Anarchist archives preserve records from the international anarchist movement in personal and institutional collections around the world. This primary source documentation is made available for researchers to learn directly from movement anarchists, both their ideas and lives.
Anarchism, an anti-authoritarian political philosophy of self-governed societies without unjust hierarchies, has spread chiefly through published propaganda literature: pamphlets, books, and newspapers. As a result, American and European anarchists have a history of collecting the movement's written work and anarchist libraries naturally followed.
Independent collections [ edit ]
Small, independent archival collections include the Kate Sharpley Library and the Boston Anarchist Archives Project. The Kate Sharpley Library (KSL) is maintained by a group and has a special focus on Spanish anarchist materials, based on donations from those who settled in England after the Spanish Civil War. The Kate Sharpley collection extends to class conflict history, as well. The Alternative Gallery (or A Gallery) in Greece has a wider focus, of which anarchism is one part. Jerry Kaplan's Anarchist Archives Project (AAP) is a 12,000-item archive of global anarchism held privately in Cambridge, Massachusetts and developed from 1982 through at least the late 1990s. It has a special focus on Italian-American anarchism, based on individual donations, and is strongest in late-20th century American and Canadian anarchism. Beyond its anarchist collections, it includes some situationist and council communist items, and has exchanged items with the Kate Sharpley Library, which are each located in a private residence.
These independent archives tend to have a narrower focus than their institutional counterparts, whose other collections are either unrelated or part of larger leftist or labor categories. Smaller collections also benefit from personal connections to the movement, receiving leaflets and other ephemera that institutions can miss.
Institutional collections [ edit ]
Major institutional collections include the University of Michigan's Labadie Collection and the Netherlands' International Institute of Social History (IISG). The Labadie Collection started as an independent archive, and the Dutch IISG is the foremost repository of anarchist documents in the world. Other collections in institutions not wholly dedicated to anarchism include the Joseph Ishill collection in Houghton Library at Harvard University. These institutions tend to have larger acquisition budgets than the small, independent collections, as well as more advanced machinery and more accessible space and staffing. Older, rare documents are most likely housed in institutions, who often arrange to receive an activist's personal papers and can afford to maintain them.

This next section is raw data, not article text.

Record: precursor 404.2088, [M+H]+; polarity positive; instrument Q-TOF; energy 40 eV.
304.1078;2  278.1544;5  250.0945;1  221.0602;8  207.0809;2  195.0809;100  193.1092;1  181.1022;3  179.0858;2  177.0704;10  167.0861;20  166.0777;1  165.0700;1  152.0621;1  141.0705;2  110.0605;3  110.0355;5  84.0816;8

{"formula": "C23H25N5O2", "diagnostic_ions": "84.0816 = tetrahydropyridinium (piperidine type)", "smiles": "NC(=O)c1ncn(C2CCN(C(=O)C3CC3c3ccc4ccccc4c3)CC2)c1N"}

Other collections [ edit ]
Other notable anarchist collections include Das Anarchiv (Basel), Anarchistischen Dokumentationszentrum (Wetzlar, Germany), Centro Studi Libertari "Giuseppe Pinelli" (Milan), Centre d'Etudes et de Documentation Librairie (Lyon), Fundación Salvador Seguí (Madrid), and the Centre International de Recherches sur l'Anarchisme (Lausanne, Switzerland, Marseille, France) and Japan.
See also [ edit ]
References [ edit ]
- Kaplan 1997, p. 3.
- Moran 2014.
- Kaplan 1997, pp. 3, 6.
- Kaplan 1997, p. 6.
- Kaplan 1997, p. 8.
- Kaplan 1997, pp. 3, 8.
- Avrich, Paul (1979). "Review of The American as Anarchist: Reflections on Indigenous Radicalism". The American Historical Review. 84 (5): 1467–1468. doi:10.2307/1861661. ISSN 0002-8762. JSTOR 1861661.
- Suriano, Juan (2010). Paradoxes of Utopia: Anarchist Culture and Politics in Buenos Aires, 1890-1910. AK Press. p. 252. ISBN 978-1-84935-044-0.
- "CIRA – Nippon: A short introduction". LibCom. Retrieved April 2, 2019.
Bibliography [ edit ]
- Kaplan, Jerry (Spring 1997). "Preserving Our Past: The Anarchist Collections". Perspectives on Anarchist Theory. 1 (1): 3, 6, 8.
- Moran, Jessica (2014). "To Spread the Revolution: Anarchist Archives and Libraries". In Morrone, Melissa (ed.). Informed Agitation: Library and Information Skills in Social Justice Movements and Beyond. Sacramento, California: Library Juice Press. pp. 173–184. ISBN 978-1-936117-87-1.
Further reading [ edit ]
- Everett, Martyn (October 1991). "Notes on Sources: A Preliminary Survey of Material Relating to the History of the Anarchist Movement in Britain". Labour History Review. 56 (2): 41–50. doi:10.3828/lhr.56.2.41. ISSN 0961-5652.
- Goodway, David (2008). "The Kate Sharpley Library". Anarchist Studies. 16 (1): 91–96. ISSN 0967-3393. ProQuest 211031548.
- Hoyt, Andrew (October 2012). "The International Anarchist Archives: A Report on Conditions and a Proposal for Action". Theory in Action. 5 (4): 30–46. doi:10.3798/tia.1937-0237.12031. ISSN 1937-0237 – via Questia.
- Kinna, Ruth, ed. (2012). "Archives, Libraries and Treasure Troves". The Continuum Companion to Anarchism. Continuum Companions. Bloomsbury Academic. pp. 265–374. ISBN 978-1-4411-7212-9.
- Pezzica, Lorenzo (Fall 2003). Translated by Engel-Di Mauro, Salvatore. "Libertarian Archives in South America". Perspectives on Anarchist Theory. 7 (2): 18.
- "Musée: au CIRA, tout sur les anars mais point de foutoir". La Libre Belgique (in French). Agence France-Presse. July 6, 2013. Retrieved March 31, 2019.
- Stowasser, Horst (October 2007). "Die 'Mutter der Archive': 50 Jahre CIRA - Internationales Treffen in Lausanne". Graswurzelrevolution (in German) (322).
- West, Jessamyn (June 2007). "An Interview with Three Members of the Kate Sharpley Library". Serials Review. 33 (2): 129–131. doi:10.1016/j.serrev.2007.02.003. ISSN 0098-7913.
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